Family Resources

Students experience greater scholastic success with strong family support. Stay involved throughout your student’s academic career.

Here are some time-tested tips for helping with your student’s scholarship search:

  • Together, begin researching scholarship opportunities in ninth grade, and continue through high school— by regularly looking for leads, you’ll be more likely to find new opportunities as they arise.
  • Do not fill out applications for your student—they need to do the work themselves.
  • Do proofread your student’s application—everyone needs a little editing help.
  • Keep a calendar to remind your student of upcoming deadlines.
  • Build an adult support network for your student. This can include family members, coworkers and counselors/mentors who can help her/him navigate the process.
  • Reach out to local college-access and readiness programs (i.e., TRIO, GEAR UP) for additional assistance.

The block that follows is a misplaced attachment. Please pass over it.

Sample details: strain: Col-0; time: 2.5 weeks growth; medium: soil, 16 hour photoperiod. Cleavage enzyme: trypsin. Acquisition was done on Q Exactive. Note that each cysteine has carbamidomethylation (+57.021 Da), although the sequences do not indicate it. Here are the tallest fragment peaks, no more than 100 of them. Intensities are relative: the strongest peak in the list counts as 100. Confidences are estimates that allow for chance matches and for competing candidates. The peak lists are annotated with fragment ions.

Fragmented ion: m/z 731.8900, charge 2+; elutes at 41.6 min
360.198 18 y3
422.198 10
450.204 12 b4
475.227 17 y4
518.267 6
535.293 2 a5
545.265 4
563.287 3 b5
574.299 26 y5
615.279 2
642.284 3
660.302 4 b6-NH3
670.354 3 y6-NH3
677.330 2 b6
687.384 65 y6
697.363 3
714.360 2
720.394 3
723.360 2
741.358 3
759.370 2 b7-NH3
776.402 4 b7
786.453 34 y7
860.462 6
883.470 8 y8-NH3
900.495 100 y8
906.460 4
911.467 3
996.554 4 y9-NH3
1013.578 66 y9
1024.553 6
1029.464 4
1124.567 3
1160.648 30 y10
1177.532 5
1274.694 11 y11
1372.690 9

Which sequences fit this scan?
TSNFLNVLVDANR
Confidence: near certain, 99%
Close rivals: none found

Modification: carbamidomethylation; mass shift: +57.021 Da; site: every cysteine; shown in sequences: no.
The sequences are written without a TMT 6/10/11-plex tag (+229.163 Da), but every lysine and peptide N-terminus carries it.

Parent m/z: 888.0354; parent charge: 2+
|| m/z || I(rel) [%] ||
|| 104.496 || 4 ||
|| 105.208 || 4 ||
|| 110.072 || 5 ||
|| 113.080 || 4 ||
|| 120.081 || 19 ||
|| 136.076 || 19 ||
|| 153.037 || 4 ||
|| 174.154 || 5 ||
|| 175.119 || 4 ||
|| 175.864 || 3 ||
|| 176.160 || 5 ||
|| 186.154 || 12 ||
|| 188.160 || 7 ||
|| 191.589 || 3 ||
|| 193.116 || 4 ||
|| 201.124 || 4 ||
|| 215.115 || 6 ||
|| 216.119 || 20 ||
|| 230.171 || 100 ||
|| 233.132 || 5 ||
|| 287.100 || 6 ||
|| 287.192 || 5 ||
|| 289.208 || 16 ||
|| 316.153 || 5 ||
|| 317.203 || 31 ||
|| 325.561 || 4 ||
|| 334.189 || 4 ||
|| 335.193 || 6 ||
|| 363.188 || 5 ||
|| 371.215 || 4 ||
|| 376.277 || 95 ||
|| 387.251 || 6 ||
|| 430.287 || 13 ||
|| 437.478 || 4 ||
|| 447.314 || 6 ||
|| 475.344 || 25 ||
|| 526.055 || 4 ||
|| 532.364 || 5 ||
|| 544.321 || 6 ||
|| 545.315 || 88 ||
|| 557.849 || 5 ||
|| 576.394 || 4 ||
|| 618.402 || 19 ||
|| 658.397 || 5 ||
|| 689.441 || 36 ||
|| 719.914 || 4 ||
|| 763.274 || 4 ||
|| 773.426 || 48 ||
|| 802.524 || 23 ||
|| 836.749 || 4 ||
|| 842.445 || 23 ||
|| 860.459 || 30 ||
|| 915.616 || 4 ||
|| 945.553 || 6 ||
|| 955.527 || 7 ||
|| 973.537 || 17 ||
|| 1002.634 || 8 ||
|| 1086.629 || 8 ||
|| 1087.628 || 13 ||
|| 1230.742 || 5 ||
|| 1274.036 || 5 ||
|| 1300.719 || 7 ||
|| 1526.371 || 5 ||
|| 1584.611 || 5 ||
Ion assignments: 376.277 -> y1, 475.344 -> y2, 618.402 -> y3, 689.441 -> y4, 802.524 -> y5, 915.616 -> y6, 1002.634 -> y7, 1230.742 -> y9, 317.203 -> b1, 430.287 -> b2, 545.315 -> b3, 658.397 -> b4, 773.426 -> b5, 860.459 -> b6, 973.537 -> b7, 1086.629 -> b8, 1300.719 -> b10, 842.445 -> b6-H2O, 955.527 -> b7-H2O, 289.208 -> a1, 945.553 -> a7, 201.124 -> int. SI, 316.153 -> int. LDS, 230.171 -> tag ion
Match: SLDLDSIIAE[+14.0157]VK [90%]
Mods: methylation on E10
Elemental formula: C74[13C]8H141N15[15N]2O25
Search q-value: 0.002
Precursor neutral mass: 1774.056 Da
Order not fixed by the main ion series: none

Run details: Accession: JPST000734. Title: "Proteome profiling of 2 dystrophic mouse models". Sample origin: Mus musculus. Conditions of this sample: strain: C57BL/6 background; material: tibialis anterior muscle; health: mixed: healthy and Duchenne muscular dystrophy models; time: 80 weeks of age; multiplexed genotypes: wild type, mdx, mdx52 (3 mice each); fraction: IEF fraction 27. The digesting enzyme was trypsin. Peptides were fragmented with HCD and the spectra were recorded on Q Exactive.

• Accompany your student on campus visits and/or encourage him/her to make campus visits with church or high-school groups, and TRIO or GEAR UP programs.


What should students do prior to their senior year in high school?

  • Learn! College admissions offices consider your student’s high-school transcript as the most important window into his/her abilities. It’s important that your student takes college-preparatory classes and achieves the highest grade-point-average possible.
  • Study for the ACT. After grades, entrance-exam scores rank second in importance for college admissions. Students should take the ACT during their junior year of high school. If they are dissatisfied with their performance, they will have opportunities to retake the test.
  • Get involved! Colleges like to recruit students who participate in clubs and activities including community service, student council, jobs, athletics, music, debate, etc.
  • Research financial aid. College is an investment, and the cost can seem overwhelming, but there are many sources of aid available to help students and families.
  • Consider career options and take career-inventory assessments. Encourage your student to think seriously about what they enjoy doing and what type of personality they have. Thoughtful self-examination can help an individual determine her/his best career field.